No one on the board now wants to discuss moving toward a more permanent and sustainable way of managing our town and its enterprises. I want to have that conversation, and I think many of you do as well. I want to talk about our options for sustaining and growing our water and sewer infrastructure, but I’m not convinced that the town of Ramseur needs to go it alone in that regard, nor do I believe that I have all the answers.
I want to have those discussions and many others that this board seems unwilling or unable to entertain. It’s hard to have adult conversations with people who want to point fingers or hide behind false identities to play games on the Internet, but these discussions need to happen or some of those decisions will be made for us by people who don’t live here.
There’s only one thing for me to do, and that’s to put my name on a ballot. Today I am asking you to give me the opportunity to help fix this. How? By being the kind of commissioner who refuses to jump off cliffs until I know where I’m going to land. Decisions with far-reaching consequences should not get pushed through with less than five minutes of discussion or zero debate.
I believe it’s better to get caught doing the right thing than to go along to get along. That means asking hard questions and demanding good answers before any vote is taken or insisting that issues be tabled for more study and doing your homework. It means voting against the majority, even if you have to stand alone when you know that there are better options or more correct ways of getting things done.
I’m not a good campaigner, and I’m certainly not a politician. I tell people what I really think instead of what they want to hear, and I’ve never been one to sugarcoat the truth. I may even speak in an abrasive manner at times, but I will always tell you what I believe is the truth, and if new information changes my opinion I’m not afraid of being wrong.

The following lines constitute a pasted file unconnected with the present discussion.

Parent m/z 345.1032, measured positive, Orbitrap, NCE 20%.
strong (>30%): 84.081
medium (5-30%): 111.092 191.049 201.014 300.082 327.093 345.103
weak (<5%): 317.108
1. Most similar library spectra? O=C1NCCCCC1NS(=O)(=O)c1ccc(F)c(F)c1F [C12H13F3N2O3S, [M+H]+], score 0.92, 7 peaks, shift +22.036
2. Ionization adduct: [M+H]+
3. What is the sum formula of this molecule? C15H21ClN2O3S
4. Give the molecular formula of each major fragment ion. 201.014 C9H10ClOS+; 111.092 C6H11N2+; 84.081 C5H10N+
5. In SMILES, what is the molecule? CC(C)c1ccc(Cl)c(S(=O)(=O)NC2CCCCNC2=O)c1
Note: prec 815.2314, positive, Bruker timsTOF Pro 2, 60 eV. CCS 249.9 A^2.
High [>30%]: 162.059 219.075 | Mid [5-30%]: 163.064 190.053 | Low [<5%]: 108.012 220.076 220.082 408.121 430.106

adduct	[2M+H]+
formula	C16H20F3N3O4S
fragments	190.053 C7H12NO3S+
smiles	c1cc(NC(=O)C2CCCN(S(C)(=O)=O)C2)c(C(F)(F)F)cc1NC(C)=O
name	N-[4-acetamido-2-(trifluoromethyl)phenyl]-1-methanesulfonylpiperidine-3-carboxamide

About nine years ago I bought a house in the middle of Ramseur, and I will probably live there until the day I die. I have a vested interest in the success of this municipality, and everything to lose if it doesn’t succeed. I would much rather be at home making art, or digging in my garden, or at band practice making music, but since I had a hand in creating this mess four years ago, I feel that I owe you – my neighbors – the opportunity to either accept what I have to offer or tell me to go home.
We often hear candidates for public office talk about their accomplishments in the business world, the number of employees they’ve directed, or the big budgets they’ve managed, and while those people often do have something to offer, I know how to make do with less. I raised two kids and started a business that I’ve been running now for almost thirteen years, on one modest income, so yes, I know a little something about operating on a shoestring, stretching dollars, and getting creative in order to survive.
In Ramseur, where all we ever hear about is how we can’t afford this or that solution, knowing how to make do with less seems like a good skill to bring to the table. So yes, this year I am a candidate for a seat on the board of commissioners because it seems like the right thing to do.